Moving focus to Georgia, Azerbaijan’s neighbors: Iran and Georgia collaborate economically to diversify energy transfer routes and transportation corridor projects. Both stress the importance of peace and stability in the region, so the recent de-escalation has not directly affected Georgia. Still, it might be in the case of a military scenario. Azerbaijan, Georgia, and Turkey are connected in collaborative projects, such as the Baku-Tbilisi-Kars railway, and energy projects. The Baku-Tbilisi-Erzurum pipeline, known as the South Caucasus pipeline, carries 6.6 billion cubic meters of gas annually to Turkey, where it is exported from the region. The neighboring Baku-Tbilisi-Ceyhan pipeline carries oil from the Azeri-Chirag-Deepwater Gunashli (ACG) field and condensates from Shah Deniz via Azerbaijan, Georgia, and Turkey to the Mediterranean. During the Nagorno-Karabakh War in 2020, the pipeline’s security organization raised concerns about attacks on the pipeline, which Azerbaijan called a “terrorist act.” The possibility of being targeted during any Iran-Azerbaijan confrontation might also concern Georgia and Turkey’s interests.
At the same time, further escalation between Azerbaijan and Iran strengthened ties between Iran and Armenia. Iran and Armenia share energy and infrastructural projects, and Armenians are the biggest Christian community in Iran. In 2022, Iran opened a consulate-general in Kapan, concurrent with Tehran’s proclamation that any alterations in its borders and transit relations with Armenia would be a “red line” that it would not tolerate being crossed. Lilia Arakelyan argues that “Iran views Armenia as a key country that will help Tehran to reinforce its political stance in the South Caucasus.” Reportedly, the tension between Iran and Azerbaijan has already contributed to security collaborations, with meetings between national security chief Ali Shamkhani and his Armenian counterpart, Armen Grigoryan, in April. Armenia held a first trilateral meeting with Iranian and Indian officials last month, aiming to find new sources of security as Yerevan feels that they have been let down by Russia, a traditional security guarantor for Armenia. Reportedly, “Iran is filling Armenia’s power vacuum.” In a military scenario, Armenia might also be an important security partner for Iran, resolving critical security issues as well as direct or indirect involvement in the war.
Despite Russia’s traditionally strong position in the South Caucasus, the possible military confrontation between Iran and Azerbaijan might put Russia in a delicate situation. In 2018, Arakelyan argued, “the recent escalation of the conflict between Yerevan and Baku is beneficial for Moscow since it will impede the current cooperation between the West and Azerbaijan in the energy sector and will highlight Russia’s role as a peacemaker and a guarantor of the stability in the South Caucasus.” Indeed, Russia helped broker a 2020 ceasefire in the Nagorno-Karabakh war between Azerbaijan and Armenia, but with “a new crisis in the Caucasus heating up, Moscow, distracted and weakened by Ukraine, has not intervened.”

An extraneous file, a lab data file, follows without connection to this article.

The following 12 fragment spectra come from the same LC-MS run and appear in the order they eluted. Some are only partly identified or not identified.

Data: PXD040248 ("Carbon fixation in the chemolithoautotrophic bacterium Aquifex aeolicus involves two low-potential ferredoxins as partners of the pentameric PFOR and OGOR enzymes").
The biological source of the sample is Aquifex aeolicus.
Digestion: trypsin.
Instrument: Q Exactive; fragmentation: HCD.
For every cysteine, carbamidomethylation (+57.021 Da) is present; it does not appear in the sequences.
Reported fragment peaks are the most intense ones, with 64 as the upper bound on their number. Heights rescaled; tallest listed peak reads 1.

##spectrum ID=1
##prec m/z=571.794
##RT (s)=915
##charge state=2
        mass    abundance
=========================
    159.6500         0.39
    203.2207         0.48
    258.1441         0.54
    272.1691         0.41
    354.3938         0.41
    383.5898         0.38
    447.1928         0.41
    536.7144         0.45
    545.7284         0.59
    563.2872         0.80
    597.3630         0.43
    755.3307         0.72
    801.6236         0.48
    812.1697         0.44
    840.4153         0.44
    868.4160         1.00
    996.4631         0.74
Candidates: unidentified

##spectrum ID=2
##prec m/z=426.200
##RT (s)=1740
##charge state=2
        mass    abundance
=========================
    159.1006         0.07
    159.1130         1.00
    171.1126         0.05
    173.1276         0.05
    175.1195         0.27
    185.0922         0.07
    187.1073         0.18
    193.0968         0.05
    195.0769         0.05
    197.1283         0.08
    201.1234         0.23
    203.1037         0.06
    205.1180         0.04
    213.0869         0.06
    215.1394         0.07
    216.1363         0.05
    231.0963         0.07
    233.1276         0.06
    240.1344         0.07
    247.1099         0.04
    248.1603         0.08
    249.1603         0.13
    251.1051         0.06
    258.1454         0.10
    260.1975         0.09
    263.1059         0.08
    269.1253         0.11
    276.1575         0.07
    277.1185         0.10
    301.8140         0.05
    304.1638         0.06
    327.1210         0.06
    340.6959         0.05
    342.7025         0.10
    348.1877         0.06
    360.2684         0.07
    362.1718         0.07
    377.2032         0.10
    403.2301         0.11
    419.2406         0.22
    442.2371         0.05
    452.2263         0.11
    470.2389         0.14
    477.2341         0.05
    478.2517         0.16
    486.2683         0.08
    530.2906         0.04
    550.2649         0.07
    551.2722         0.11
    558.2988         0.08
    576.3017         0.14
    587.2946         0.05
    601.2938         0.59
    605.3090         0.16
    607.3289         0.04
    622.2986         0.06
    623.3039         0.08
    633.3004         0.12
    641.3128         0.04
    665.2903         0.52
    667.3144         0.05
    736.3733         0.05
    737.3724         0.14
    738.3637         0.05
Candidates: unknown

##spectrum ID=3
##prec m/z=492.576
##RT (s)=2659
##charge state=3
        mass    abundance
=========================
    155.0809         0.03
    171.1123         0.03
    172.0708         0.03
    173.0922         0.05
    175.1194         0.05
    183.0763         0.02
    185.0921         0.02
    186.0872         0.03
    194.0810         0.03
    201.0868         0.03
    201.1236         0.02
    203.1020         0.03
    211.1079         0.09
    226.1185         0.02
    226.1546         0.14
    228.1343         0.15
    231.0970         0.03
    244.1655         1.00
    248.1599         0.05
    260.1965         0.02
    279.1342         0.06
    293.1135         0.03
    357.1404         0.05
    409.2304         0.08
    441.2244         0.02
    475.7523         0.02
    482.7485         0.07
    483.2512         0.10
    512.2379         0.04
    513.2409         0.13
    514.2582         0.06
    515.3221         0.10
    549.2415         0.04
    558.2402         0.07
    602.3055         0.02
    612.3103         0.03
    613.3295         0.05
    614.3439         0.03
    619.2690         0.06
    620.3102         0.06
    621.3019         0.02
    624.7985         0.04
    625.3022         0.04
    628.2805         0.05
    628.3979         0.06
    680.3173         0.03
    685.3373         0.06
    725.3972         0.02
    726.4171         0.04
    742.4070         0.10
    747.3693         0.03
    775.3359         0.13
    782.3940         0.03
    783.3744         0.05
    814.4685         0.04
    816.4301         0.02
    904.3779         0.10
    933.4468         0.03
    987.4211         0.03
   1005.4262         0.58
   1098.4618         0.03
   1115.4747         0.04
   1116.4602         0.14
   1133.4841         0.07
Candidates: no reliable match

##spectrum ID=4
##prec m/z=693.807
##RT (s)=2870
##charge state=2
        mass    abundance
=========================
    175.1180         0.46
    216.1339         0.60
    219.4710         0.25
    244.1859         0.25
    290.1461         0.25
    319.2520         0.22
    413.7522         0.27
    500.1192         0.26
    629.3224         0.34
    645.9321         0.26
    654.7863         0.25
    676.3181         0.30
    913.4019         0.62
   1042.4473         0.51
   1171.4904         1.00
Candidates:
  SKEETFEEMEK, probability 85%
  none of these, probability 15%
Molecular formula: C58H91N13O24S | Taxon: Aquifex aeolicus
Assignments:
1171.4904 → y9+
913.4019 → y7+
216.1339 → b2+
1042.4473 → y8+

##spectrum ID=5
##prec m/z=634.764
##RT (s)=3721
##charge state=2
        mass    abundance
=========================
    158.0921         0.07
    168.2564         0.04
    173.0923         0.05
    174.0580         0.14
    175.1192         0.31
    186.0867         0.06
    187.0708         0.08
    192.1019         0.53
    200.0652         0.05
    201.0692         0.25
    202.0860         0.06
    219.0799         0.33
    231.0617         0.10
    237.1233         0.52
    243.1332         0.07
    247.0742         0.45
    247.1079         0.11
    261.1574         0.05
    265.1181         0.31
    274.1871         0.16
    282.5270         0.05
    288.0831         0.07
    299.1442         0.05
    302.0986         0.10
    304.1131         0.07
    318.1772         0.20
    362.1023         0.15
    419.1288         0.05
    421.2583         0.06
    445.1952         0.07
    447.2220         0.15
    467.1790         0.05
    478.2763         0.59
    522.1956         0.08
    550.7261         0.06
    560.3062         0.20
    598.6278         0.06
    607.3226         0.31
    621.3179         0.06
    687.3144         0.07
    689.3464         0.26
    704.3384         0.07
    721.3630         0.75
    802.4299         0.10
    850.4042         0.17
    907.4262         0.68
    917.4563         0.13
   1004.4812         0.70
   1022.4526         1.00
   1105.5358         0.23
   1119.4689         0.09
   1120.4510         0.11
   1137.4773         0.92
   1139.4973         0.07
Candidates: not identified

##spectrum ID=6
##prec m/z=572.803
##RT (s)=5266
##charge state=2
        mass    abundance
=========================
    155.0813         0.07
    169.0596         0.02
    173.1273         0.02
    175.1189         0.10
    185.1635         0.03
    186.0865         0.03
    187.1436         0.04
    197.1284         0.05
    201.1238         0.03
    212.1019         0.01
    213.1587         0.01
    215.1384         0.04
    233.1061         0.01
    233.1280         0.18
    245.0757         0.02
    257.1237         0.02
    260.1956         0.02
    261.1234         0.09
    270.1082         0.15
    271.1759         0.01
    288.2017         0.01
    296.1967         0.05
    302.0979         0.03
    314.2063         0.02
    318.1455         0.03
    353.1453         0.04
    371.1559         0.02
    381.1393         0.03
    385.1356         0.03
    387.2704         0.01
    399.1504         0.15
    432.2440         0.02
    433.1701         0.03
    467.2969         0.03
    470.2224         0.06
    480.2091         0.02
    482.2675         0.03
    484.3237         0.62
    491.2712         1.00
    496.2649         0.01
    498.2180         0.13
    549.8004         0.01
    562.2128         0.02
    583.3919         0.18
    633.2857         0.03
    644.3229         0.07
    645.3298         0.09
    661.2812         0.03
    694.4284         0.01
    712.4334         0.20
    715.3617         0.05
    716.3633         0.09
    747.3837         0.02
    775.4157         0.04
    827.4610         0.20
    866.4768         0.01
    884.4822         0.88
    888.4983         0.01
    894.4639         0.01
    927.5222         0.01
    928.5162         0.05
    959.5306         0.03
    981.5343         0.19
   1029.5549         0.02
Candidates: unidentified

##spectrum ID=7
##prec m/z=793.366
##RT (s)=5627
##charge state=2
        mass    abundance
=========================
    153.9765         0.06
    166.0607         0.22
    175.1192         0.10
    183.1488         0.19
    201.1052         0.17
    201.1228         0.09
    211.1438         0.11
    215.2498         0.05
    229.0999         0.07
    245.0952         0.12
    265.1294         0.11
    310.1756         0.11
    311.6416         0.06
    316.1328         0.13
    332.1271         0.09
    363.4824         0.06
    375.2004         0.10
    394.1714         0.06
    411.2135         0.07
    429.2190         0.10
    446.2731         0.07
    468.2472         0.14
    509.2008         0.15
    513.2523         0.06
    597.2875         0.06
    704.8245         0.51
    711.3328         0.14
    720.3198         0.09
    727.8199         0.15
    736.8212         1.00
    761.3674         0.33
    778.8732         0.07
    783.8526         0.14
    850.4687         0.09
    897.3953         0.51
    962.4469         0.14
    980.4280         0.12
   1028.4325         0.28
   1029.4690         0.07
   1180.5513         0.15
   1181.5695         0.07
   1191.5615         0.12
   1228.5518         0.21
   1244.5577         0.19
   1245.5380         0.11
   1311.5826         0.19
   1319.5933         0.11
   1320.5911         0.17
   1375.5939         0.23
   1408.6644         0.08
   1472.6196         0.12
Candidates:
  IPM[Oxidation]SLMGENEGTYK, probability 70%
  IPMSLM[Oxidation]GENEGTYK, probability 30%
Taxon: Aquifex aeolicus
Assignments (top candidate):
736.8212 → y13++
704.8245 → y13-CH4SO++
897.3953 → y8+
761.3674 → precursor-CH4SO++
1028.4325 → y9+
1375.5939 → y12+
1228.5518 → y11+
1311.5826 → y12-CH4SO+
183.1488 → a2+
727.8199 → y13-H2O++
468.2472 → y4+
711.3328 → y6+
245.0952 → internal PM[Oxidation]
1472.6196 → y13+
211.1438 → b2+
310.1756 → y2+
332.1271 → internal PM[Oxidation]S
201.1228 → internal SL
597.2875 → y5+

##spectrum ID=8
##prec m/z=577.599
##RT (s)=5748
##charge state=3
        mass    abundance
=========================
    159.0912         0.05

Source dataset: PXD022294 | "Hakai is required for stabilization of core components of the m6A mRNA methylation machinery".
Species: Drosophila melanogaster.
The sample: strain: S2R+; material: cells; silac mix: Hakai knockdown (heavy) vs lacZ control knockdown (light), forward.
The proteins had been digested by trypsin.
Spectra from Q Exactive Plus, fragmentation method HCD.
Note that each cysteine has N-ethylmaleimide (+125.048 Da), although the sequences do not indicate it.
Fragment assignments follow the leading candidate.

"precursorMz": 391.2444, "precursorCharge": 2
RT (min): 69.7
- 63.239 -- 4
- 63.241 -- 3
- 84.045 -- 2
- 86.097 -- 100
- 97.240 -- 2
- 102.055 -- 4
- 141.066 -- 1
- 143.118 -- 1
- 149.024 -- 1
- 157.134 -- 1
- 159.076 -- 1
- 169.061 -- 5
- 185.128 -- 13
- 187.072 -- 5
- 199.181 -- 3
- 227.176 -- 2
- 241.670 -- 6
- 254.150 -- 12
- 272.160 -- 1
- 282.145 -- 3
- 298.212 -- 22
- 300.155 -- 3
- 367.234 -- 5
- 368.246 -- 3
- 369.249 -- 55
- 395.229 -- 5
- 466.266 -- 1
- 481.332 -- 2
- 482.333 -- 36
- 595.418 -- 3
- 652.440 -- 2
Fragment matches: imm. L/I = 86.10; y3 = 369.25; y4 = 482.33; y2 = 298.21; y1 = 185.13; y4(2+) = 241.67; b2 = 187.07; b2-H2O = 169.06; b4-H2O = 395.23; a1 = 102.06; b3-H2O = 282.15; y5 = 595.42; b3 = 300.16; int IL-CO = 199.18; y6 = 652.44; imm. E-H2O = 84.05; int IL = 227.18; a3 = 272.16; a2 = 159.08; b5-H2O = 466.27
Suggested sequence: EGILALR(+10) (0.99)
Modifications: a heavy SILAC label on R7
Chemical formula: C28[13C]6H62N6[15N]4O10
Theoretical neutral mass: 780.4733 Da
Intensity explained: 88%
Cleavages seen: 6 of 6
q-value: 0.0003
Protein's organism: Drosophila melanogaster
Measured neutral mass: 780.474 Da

Currently, Iran and Russia are closer than ever, and the war in Ukraine made Moscow highly reliant on Tehran. While Russia would likely take an active stance in negotiating a ceasefire in a military confrontation, it would find it challenging to balance relations between Iran and Azerbaijan. Another negative factor shaped by the Ukraine war is that Russia desperately needs the Dagestan-Baku-Astana route for transit and trade with Iran, India, and the GCC states. The possible confrontation would also negatively affect building the 164-km Rasht-Astara railway and challenge further collaborations between “comrades-in-sanctions.” Russia’s influence in the South Caucasus in this scenario can be overtaken either by regional players, such as Turkey, which is the key backer of Azerbaijan and also “[…] a strategically important partner for the United States and the EU since it acts as a natural bridge to markets in the Caucasus, Central Asia, the Balkans and Gulf region as well as gateway to energy resources such as natural gas and oil pipelines in the region”. Another possible scenario is Russia might lose its influence in the South Caucasus to Western opponents. The U.S. position has been engagement with Armenia. As Bidzina Ivanishvilli, the Georgian Dream’s first prime minister, stated, “Armenia is on excellent terms with Russia and has friendly relations with [Russia] while also being on excellent terms with the United States and with other NATO-member states.” Furthermore, the EU has also found its mediating role in Armenia and Azerbaijan by sending civilian observers to Armenia in February 2023. At the same time, the Europeans are still unable to find a solution for the renewal of the JCPOA.
The deterioration of Iran-Azerbaijan relations has rightly attracted attention, as it might impact the crucial region of the South Caucasus. An eruption of armed conflict scenario could challenge existing economic ties and shape military alliances. At the same time, a military confrontation offers regional players, such as the GCC states and Georgia further opportunities for involvement in diplomatic solutions through soft power paths. Reducing Russia’s role in the South Caucasus might also offer opportunities to gain influence and fill a regional vacuum, not for Turkey, but for pro-active policies from the GCC member states.
The views and opinions expressed in this article are those of the authors and do not necessarily reflect the views of Gulf International Forum.